Can Intangible Investment Explain the UK Productivity Puzzle?
AbstractThis paper investigates whether intangibles might explain the UK productivity puzzle. We note that since the recession: (a) firms have upskilled faster than before; (b) intangible investment in R&D and software has risen whereas tangible investment has fallen; and (c) intangible and telecoms equipment investment slowed in advance of the recession. We have therefore tested to see if: (a) what looks like labour hoarding is actually firms keeping workers who are employed in creating intangible assets; and (b) the current slowdown in TFP growth is due to the spillover effects of the past slowdown in R&D and telecoms equipment investment. Our main findings are: (a) measured market sector real value added growth since the start of 2008 is understated by 1.6 per cent due to the omission of intangibles; and (b) 0.75 per cent per annum of the TFP growth slowdown can be accounted for by the slowdown in intangible and telecoms investment in the early 2000s. Taken together intangible investment can therefore account for around 5 percentage points of the 16 per cent productivity puzzle.
Download InfoIf you experience problems downloading a file, check if you have the proper application to view it first. In case of further problems read the IDEAS help page. Note that these files are not on the IDEAS site. Please be patient as the files may be large.
Bibliographic InfoArticle provided by National Institute of Economic and Social Research in its journal National Institute Economic Review.
Volume (Year): 224 (2013)
Issue (Month): 1 (May)
Contact details of provider:
Postal: 2 Dean Trench Street, Smith Square, London SW1P 3HE
Phone: +44 (020) 7222 7665
Fax: +44 (020) 7654 1900
Web page: http://www.niesr.ac.uk/
More information through EDIRC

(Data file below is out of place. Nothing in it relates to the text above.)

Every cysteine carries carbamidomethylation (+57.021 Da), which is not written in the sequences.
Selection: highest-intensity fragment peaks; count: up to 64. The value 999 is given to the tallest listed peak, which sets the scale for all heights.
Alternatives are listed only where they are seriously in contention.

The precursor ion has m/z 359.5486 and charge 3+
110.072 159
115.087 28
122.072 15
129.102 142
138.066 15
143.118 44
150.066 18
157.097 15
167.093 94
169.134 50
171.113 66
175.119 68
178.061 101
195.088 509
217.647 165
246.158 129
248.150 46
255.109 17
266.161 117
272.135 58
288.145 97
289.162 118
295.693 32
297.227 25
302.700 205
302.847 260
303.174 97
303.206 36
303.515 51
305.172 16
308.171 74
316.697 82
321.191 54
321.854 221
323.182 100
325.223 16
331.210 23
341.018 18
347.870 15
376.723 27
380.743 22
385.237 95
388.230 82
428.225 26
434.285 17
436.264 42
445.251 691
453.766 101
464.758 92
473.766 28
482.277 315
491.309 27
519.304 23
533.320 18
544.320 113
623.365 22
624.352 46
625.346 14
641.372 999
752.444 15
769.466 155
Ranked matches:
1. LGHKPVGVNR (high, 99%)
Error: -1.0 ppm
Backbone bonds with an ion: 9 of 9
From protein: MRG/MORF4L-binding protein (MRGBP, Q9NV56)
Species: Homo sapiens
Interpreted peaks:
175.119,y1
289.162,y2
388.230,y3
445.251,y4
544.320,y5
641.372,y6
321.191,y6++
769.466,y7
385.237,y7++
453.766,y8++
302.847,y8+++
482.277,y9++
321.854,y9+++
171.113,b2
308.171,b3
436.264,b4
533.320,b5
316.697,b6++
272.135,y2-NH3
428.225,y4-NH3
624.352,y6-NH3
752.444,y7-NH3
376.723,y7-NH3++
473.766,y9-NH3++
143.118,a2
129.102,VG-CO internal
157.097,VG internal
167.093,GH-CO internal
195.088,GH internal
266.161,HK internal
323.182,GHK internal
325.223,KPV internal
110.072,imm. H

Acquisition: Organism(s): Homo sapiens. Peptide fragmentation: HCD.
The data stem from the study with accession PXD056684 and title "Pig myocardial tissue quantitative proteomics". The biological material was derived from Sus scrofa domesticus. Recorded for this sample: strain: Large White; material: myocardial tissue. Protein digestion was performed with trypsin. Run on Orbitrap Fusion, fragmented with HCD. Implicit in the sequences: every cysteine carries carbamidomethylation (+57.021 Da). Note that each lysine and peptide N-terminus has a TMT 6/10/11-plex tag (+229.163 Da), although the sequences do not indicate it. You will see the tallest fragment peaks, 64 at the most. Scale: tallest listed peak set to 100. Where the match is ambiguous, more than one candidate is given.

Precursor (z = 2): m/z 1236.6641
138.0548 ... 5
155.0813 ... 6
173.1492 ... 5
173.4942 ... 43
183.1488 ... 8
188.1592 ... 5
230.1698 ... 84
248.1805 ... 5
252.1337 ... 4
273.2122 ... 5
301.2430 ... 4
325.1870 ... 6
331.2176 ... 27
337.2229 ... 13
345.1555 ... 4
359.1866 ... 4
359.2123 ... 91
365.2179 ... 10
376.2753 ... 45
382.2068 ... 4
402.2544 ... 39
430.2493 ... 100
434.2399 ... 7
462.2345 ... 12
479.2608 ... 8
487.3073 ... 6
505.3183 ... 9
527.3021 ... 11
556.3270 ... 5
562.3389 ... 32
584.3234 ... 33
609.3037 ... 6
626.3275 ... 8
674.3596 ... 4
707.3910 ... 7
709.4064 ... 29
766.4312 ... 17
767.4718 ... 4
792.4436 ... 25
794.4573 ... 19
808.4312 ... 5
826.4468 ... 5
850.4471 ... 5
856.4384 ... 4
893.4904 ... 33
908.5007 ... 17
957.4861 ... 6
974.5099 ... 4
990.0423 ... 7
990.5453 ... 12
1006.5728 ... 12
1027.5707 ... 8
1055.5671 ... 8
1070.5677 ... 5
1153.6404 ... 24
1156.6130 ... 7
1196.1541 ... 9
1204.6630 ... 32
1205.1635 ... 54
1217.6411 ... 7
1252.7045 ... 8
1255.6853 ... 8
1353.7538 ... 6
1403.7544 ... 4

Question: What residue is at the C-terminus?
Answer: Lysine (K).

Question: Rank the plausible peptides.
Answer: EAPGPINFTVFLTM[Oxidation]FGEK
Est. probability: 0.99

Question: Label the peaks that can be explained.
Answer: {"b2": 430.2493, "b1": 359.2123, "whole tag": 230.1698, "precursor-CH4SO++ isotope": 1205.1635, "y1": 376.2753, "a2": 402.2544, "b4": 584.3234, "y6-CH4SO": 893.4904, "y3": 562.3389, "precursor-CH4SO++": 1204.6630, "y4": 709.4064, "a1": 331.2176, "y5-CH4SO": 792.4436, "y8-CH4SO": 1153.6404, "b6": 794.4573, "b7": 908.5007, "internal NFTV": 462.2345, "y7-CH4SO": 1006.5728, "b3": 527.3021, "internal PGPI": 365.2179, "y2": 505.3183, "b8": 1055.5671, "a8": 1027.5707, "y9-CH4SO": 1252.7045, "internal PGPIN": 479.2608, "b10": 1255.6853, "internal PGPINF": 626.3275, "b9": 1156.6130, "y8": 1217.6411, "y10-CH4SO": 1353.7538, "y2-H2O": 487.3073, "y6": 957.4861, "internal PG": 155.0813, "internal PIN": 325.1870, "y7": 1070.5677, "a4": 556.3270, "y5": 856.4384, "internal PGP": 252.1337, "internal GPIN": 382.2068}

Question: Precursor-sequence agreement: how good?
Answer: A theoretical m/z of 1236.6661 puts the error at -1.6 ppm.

Intangible investment; productivity;
Other versions of this item:
- Haskel, J & Goodridge, P & Wallis, G, 2013. "Can intangible investment explain the UK productivity puzzle?," Working Papers 11140, Imperial College, London, Imperial College Business School.
- O47 - Economic Development, Technological Change, and Growth - - Economic Growth and Aggregate Productivity - - - Measurement of Economic Growth; Aggregate Productivity; Cross-Country Output Convergence
- E22 - Macroeconomics and Monetary Economics - - Consumption, Saving, Production, Employment, and Investment - - - Capital; Investment; Capacity
Please report citation or reference errors to , or , if you are the registered author of the cited work, log in to your RePEc Author Service profile, click on "citations" and make appropriate adjustments.:
- Carol Corrado & Charles Hulten & Daniel Sichel, 2005.
"Measuring Capital and Technology: An Expanded Framework,"
in: Measuring Capital in the New Economy, pages 11-46
National Bureau of Economic Research, Inc.
- Carol Corrado & Charles Hulten & Daniel Sichel, 2004. "Measuring capital and technology: an expanded framework," Finance and Economics Discussion Series 2004-65, Board of Governors of the Federal Reserve System (U.S.).
- John Fernald, 2014.
"Productivity and Potential Output Before, During, and After the Great Recession,"
NBER Working Papers
20248, National Bureau of Economic Research, Inc.